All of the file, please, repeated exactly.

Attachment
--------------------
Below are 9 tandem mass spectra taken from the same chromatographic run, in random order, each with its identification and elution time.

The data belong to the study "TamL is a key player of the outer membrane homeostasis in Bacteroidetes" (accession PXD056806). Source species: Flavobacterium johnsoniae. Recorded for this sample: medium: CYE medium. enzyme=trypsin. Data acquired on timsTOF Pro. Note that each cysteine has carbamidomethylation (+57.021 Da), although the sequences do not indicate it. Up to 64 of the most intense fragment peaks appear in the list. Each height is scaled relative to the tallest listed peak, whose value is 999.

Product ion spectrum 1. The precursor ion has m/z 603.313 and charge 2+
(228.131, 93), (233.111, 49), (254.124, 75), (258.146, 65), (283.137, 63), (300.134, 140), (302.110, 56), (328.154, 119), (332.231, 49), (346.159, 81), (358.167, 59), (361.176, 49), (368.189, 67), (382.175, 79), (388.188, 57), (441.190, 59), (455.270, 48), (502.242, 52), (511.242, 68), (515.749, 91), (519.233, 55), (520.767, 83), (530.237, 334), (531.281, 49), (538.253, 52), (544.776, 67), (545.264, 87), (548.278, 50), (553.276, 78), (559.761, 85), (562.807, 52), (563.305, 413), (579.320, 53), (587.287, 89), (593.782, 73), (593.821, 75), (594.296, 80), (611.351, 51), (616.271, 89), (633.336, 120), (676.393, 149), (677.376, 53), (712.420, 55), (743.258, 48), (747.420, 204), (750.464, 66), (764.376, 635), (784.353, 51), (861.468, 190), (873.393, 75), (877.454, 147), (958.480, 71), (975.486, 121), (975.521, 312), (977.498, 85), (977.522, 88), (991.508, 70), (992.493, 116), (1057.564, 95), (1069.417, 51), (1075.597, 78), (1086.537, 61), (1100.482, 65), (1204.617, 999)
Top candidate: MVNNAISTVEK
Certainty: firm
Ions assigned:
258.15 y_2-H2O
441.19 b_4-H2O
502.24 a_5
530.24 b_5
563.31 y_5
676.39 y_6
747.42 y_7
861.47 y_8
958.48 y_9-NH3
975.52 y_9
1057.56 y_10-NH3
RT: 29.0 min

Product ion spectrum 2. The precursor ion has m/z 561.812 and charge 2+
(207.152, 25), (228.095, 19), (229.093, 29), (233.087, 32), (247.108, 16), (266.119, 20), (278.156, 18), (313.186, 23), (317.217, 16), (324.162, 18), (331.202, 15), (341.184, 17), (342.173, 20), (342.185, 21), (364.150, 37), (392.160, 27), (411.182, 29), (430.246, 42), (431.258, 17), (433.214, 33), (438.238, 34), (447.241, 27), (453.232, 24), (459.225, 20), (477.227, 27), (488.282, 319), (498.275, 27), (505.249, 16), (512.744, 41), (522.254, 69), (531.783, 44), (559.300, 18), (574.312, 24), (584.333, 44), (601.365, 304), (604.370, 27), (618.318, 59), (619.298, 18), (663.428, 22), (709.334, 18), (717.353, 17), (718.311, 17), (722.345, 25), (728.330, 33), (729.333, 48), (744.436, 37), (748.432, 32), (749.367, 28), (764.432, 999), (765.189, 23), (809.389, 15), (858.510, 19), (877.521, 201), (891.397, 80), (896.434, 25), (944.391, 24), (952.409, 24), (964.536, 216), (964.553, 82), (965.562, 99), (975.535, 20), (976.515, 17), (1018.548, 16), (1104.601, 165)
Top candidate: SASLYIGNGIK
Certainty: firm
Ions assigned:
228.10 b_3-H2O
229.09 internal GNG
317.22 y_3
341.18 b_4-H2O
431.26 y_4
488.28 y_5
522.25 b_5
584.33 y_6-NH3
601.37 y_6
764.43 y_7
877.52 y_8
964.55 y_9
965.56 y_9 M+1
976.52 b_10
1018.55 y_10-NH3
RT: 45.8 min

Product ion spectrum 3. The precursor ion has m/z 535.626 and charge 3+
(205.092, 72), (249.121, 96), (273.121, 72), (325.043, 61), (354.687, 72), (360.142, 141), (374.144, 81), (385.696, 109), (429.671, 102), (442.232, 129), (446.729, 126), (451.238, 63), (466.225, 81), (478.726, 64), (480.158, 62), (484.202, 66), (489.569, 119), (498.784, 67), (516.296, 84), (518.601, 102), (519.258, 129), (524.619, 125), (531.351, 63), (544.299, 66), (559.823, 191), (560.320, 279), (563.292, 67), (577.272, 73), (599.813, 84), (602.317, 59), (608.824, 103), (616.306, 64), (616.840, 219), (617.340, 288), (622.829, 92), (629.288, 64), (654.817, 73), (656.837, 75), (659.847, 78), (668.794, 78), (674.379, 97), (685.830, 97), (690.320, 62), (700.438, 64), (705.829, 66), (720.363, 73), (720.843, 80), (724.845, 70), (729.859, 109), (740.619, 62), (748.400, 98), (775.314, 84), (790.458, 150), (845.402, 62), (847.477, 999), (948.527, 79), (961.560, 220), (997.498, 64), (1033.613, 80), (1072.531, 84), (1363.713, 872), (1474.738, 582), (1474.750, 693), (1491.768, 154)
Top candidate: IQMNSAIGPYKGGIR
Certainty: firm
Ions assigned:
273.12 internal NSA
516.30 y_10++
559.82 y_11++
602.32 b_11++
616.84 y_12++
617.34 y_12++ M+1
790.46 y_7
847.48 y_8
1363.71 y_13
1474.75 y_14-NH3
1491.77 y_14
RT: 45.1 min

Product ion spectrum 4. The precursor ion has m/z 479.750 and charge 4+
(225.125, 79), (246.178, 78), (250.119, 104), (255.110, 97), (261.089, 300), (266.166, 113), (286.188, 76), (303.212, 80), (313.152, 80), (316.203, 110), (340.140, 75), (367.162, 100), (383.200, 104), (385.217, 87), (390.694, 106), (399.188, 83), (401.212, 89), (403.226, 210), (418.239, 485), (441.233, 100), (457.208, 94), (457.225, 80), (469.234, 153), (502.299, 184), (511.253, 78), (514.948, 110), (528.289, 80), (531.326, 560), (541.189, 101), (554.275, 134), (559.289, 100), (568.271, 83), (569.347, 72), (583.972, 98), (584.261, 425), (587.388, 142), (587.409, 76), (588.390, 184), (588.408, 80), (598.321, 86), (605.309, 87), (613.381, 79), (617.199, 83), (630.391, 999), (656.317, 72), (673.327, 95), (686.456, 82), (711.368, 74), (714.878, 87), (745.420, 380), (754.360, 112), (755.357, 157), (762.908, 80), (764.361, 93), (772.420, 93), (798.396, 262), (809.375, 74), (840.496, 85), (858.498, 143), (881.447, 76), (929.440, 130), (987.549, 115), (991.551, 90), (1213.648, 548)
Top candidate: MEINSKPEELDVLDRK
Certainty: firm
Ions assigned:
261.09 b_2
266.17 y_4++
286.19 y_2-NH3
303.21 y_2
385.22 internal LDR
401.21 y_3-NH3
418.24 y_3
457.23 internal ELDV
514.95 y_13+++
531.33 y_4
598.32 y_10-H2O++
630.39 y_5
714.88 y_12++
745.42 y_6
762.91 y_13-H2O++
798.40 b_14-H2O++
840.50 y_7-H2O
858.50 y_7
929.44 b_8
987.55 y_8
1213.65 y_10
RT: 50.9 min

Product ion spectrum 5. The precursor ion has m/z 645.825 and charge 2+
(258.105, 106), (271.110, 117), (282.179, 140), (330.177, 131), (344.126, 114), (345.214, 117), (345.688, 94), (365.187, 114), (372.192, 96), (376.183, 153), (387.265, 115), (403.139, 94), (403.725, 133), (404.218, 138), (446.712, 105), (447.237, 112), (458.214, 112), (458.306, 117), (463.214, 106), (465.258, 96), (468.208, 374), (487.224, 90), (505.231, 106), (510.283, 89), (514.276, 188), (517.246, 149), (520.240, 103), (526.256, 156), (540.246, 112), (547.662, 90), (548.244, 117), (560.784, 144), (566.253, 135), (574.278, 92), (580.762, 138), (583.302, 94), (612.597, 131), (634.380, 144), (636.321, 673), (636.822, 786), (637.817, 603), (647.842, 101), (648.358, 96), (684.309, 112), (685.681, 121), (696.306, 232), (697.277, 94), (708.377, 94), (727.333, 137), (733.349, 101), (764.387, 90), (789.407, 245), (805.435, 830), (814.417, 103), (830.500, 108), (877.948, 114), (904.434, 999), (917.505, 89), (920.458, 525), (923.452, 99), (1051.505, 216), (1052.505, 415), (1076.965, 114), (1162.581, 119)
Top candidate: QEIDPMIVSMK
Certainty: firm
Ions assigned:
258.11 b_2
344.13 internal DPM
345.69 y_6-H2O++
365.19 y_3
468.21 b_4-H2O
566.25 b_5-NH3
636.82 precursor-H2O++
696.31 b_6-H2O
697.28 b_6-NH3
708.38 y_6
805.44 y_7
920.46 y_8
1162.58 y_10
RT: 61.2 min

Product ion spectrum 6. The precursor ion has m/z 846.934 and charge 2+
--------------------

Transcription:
Below are 9 tandem mass spectra taken from the same chromatographic run, in random order, each with its identification and elution time.

The data belong to the study "TamL is a key player of the outer membrane homeostasis in Bacteroidetes" (accession PXD056806). Source species: Flavobacterium johnsoniae. Recorded for this sample: medium: CYE medium. enzyme=trypsin. Data acquired on timsTOF Pro. Note that each cysteine has carbamidomethylation (+57.021 Da), although the sequences do not indicate it. Up to 64 of the most intense fragment peaks appear in the list. Each height is scaled relative to the tallest listed peak, whose value is 999.

Product ion spectrum 1. The precursor ion has m/z 603.313 and charge 2+
(228.131, 93), (233.111, 49), (254.124, 75), (258.146, 65), (283.137, 63), (300.134, 140), (302.110, 56), (328.154, 119), (332.231, 49), (346.159, 81), (358.167, 59), (361.176, 49), (368.189, 67), (382.175, 79), (388.188, 57), (441.190, 59), (455.270, 48), (502.242, 52), (511.242, 68), (515.749, 91), (519.233, 55), (520.767, 83), (530.237, 334), (531.281, 49), (538.253, 52), (544.776, 67), (545.264, 87), (548.278, 50), (553.276, 78), (559.761, 85), (562.807, 52), (563.305, 413), (579.320, 53), (587.287, 89), (593.782, 73), (593.821, 75), (594.296, 80), (611.351, 51), (616.271, 89), (633.336, 120), (676.393, 149), (677.376, 53), (712.420, 55), (743.258, 48), (747.420, 204), (750.464, 66), (764.376, 635), (784.353, 51), (861.468, 190), (873.393, 75), (877.454, 147), (958.480, 71), (975.486, 121), (975.521, 312), (977.498, 85), (977.522, 88), (991.508, 70), (992.493, 116), (1057.564, 95), (1069.417, 51), (1075.597, 78), (1086.537, 61), (1100.482, 65), (1204.617, 999)
Top candidate: MVNNAISTVEK
Certainty: firm
Ions assigned:
258.15 y_2-H2O
441.19 b_4-H2O
502.24 a_5
530.24 b_5
563.31 y_5
676.39 y_6
747.42 y_7
861.47 y_8
958.48 y_9-NH3
975.52 y_9
1057.56 y_10-NH3
RT: 29.0 min

Product ion spectrum 2. The precursor ion has m/z 561.812 and charge 2+
(207.152, 25), (228.095, 19), (229.093, 29), (233.087, 32), (247.108, 16), (266.119, 20), (278.156, 18), (313.186, 23), (317.217, 16), (324.162, 18), (331.202, 15), (341.184, 17), (342.173, 20), (342.185, 21), (364.150, 37), (392.160, 27), (411.182, 29), (430.246, 42), (431.258, 17), (433.214, 33), (438.238, 34), (447.241, 27), (453.232, 24), (459.225, 20), (477.227, 27), (488.282, 319), (498.275, 27), (505.249, 16), (512.744, 41), (522.254, 69), (531.783, 44), (559.300, 18), (574.312, 24), (584.333, 44), (601.365, 304), (604.370, 27), (618.318, 59), (619.298, 18), (663.428, 22), (709.334, 18), (717.353, 17), (718.311, 17), (722.345, 25), (728.330, 33), (729.333, 48), (744.436, 37), (748.432, 32), (749.367, 28), (764.432, 999), (765.189, 23), (809.389, 15), (858.510, 19), (877.521, 201), (891.397, 80), (896.434, 25), (944.391, 24), (952.409, 24), (964.536, 216), (964.553, 82), (965.562, 99), (975.535, 20), (976.515, 17), (1018.548, 16), (1104.601, 165)
Top candidate: SASLYIGNGIK
Certainty: firm
Ions assigned:
228.10 b_3-H2O
229.09 internal GNG
317.22 y_3
341.18 b_4-H2O
431.26 y_4
488.28 y_5
522.25 b_5
584.33 y_6-NH3
601.37 y_6
764.43 y_7
877.52 y_8
964.55 y_9
965.56 y_9 M+1
976.52 b_10
1018.55 y_10-NH3
RT: 45.8 min

Product ion spectrum 3. The precursor ion has m/z 535.626 and charge 3+
(205.092, 72), (249.121, 96), (273.121, 72), (325.043, 61), (354.687, 72), (360.142, 141), (374.144, 81), (385.696, 109), (429.671, 102), (442.232, 129), (446.729, 126), (451.238, 63), (466.225, 81), (478.726, 64), (480.158, 62), (484.202, 66), (489.569, 119), (498.784, 67), (516.296, 84), (518.601, 102), (519.258, 129), (524.619, 125), (531.351, 63), (544.299, 66), (559.823, 191), (560.320, 279), (563.292, 67), (577.272, 73), (599.813, 84), (602.317, 59), (608.824, 103), (616.306, 64), (616.840, 219), (617.340, 288), (622.829, 92), (629.288, 64), (654.817, 73), (656.837, 75), (659.847, 78), (668.794, 78), (674.379, 97), (685.830, 97), (690.320, 62), (700.438, 64), (705.829, 66), (720.363, 73), (720.843, 80), (724.845, 70), (729.859, 109), (740.619, 62), (748.400, 98), (775.314, 84), (790.458, 150), (845.402, 62), (847.477, 999), (948.527, 79), (961.560, 220), (997.498, 64), (1033.613, 80), (1072.531, 84), (1363.713, 872), (1474.738, 582), (1474.750, 693), (1491.768, 154)
Top candidate: IQMNSAIGPYKGGIR
Certainty: firm
Ions assigned:
273.12 internal NSA
516.30 y_10++
559.82 y_11++
602.32 b_11++
616.84 y_12++
617.34 y_12++ M+1
790.46 y_7
847.48 y_8
1363.71 y_13
1474.75 y_14-NH3
1491.77 y_14
RT: 45.1 min

Product ion spectrum 4. The precursor ion has m/z 479.750 and charge 4+
(225.125, 79), (246.178, 78), (250.119, 104), (255.110, 97), (261.089, 300), (266.166, 113), (286.188, 76), (303.212, 80), (313.152, 80), (316.203, 110), (340.140, 75), (367.162, 100), (383.200, 104), (385.217, 87), (390.694, 106), (399.188, 83), (401.212, 89), (403.226, 210), (418.239, 485), (441.233, 100), (457.208, 94), (457.225, 80), (469.234, 153), (502.299, 184), (511.253, 78), (514.948, 110), (528.289, 80), (531.326, 560), (541.189, 101), (554.275, 134), (559.289, 100), (568.271, 83), (569.347, 72), (583.972, 98), (584.261, 425), (587.388, 142), (587.409, 76), (588.390, 184), (588.408, 80), (598.321, 86), (605.309, 87), (613.381, 79), (617.199, 83), (630.391, 999), (656.317, 72), (673.327, 95), (686.456, 82), (711.368, 74), (714.878, 87), (745.420, 380), (754.360, 112), (755.357, 157), (762.908, 80), (764.361, 93), (772.420, 93), (798.396, 262), (809.375, 74), (840.496, 85), (858.498, 143), (881.447, 76), (929.440, 130), (987.549, 115), (991.551, 90), (1213.648, 548)
Top candidate: MEINSKPEELDVLDRK
Certainty: firm
Ions assigned:
261.09 b_2
266.17 y_4++
286.19 y_2-NH3
303.21 y_2
385.22 internal LDR
401.21 y_3-NH3
418.24 y_3
457.23 internal ELDV
514.95 y_13+++
531.33 y_4
598.32 y_10-H2O++
630.39 y_5
714.88 y_12++
745.42 y_6
762.91 y_13-H2O++
798.40 b_14-H2O++
840.50 y_7-H2O
858.50 y_7
929.44 b_8
987.55 y_8
1213.65 y_10
RT: 50.9 min

Product ion spectrum 5. The precursor ion has m/z 645.825 and charge 2+
(258.105, 106), (271.110, 117), (282.179, 140), (330.177, 131), (344.126, 114), (345.214, 117), (345.688, 94), (365.187, 114), (372.192, 96), (376.183, 153), (387.265, 115), (403.139, 94), (403.725, 133), (404.218, 138), (446.712, 105), (447.237, 112), (458.214, 112), (458.306, 117), (463.214, 106), (465.258, 96), (468.208, 374), (487.224, 90), (505.231, 106), (510.283, 89), (514.276, 188), (517.246, 149), (520.240, 103), (526.256, 156), (540.246, 112), (547.662, 90), (548.244, 117), (560.784, 144), (566.253, 135), (574.278, 92), (580.762, 138), (583.302, 94), (612.597, 131), (634.380, 144), (636.321, 673), (636.822, 786), (637.817, 603), (647.842, 101), (648.358, 96), (684.309, 112), (685.681, 121), (696.306, 232), (697.277, 94), (708.377, 94), (727.333, 137), (733.349, 101), (764.387, 90), (789.407, 245), (805.435, 830), (814.417, 103), (830.500, 108), (877.948, 114), (904.434, 999), (917.505, 89), (920.458, 525), (923.452, 99), (1051.505, 216), (1052.505, 415), (1076.965, 114), (1162.581, 119)
Top candidate: QEIDPMIVSMK
Certainty: firm
Ions assigned:
258.11 b_2
344.13 internal DPM
345.69 y_6-H2O++
365.19 y_3
468.21 b_4-H2O
566.25 b_5-NH3
636.82 precursor-H2O++
696.31 b_6-H2O
697.28 b_6-NH3
708.38 y_6
805.44 y_7
920.46 y_8
1162.58 y_10
RT: 61.2 min

Product ion spectrum 6. The precursor ion has m/z 846.934 and charge 2+